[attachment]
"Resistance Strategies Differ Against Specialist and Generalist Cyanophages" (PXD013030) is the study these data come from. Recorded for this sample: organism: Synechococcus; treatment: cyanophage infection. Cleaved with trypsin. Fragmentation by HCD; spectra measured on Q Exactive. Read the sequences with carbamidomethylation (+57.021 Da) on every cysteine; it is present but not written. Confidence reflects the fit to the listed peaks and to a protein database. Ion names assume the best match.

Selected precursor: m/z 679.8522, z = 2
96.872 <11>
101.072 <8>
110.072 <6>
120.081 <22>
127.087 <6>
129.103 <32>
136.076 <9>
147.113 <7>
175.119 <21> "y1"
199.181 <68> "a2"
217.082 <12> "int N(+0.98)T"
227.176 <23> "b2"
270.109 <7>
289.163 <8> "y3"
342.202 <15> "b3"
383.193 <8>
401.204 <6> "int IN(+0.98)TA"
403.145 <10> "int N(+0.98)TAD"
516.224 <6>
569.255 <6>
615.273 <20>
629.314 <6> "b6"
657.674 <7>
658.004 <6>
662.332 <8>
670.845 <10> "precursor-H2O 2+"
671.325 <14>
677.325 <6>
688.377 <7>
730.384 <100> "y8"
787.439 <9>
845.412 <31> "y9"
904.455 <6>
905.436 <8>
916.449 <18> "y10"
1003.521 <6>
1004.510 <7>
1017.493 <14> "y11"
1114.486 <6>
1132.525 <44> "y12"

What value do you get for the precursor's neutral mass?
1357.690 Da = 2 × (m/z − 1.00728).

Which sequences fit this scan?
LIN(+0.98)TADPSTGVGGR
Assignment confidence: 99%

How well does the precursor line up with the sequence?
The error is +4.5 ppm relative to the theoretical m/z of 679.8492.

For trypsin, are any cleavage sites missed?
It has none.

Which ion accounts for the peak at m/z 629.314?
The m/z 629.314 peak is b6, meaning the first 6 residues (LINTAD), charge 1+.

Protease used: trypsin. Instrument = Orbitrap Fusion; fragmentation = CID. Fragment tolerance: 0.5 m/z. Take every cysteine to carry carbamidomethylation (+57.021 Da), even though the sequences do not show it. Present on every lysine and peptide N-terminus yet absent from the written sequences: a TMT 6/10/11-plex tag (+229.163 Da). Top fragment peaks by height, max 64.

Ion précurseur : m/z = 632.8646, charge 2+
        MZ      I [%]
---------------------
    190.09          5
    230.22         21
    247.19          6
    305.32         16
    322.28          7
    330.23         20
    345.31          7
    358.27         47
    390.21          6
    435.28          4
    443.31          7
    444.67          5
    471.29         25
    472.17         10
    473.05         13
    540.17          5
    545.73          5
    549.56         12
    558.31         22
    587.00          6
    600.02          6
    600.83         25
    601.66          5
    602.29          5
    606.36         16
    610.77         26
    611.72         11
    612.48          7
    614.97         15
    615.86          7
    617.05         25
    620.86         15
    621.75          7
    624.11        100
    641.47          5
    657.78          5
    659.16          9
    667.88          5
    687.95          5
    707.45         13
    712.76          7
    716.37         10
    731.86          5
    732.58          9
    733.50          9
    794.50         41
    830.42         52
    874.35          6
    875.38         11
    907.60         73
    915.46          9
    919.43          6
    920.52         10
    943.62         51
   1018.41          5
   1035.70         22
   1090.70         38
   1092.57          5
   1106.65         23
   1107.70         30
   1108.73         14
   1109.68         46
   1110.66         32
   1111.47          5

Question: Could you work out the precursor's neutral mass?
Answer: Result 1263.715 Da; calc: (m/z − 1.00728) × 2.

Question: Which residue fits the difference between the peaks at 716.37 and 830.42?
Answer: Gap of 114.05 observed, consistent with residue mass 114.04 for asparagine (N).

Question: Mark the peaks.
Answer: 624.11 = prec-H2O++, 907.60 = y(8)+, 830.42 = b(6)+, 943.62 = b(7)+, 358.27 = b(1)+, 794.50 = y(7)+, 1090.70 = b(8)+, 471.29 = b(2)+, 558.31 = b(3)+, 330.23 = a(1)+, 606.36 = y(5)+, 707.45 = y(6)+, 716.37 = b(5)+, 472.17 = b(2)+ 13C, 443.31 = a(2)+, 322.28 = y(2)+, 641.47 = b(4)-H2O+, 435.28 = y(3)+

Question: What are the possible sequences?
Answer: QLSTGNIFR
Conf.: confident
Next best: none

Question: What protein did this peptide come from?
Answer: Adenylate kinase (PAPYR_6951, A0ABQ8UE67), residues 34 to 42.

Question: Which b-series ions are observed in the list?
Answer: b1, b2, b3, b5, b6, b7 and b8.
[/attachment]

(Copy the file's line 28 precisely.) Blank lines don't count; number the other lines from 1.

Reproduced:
670.845 <10> "precursor-H2O 2+"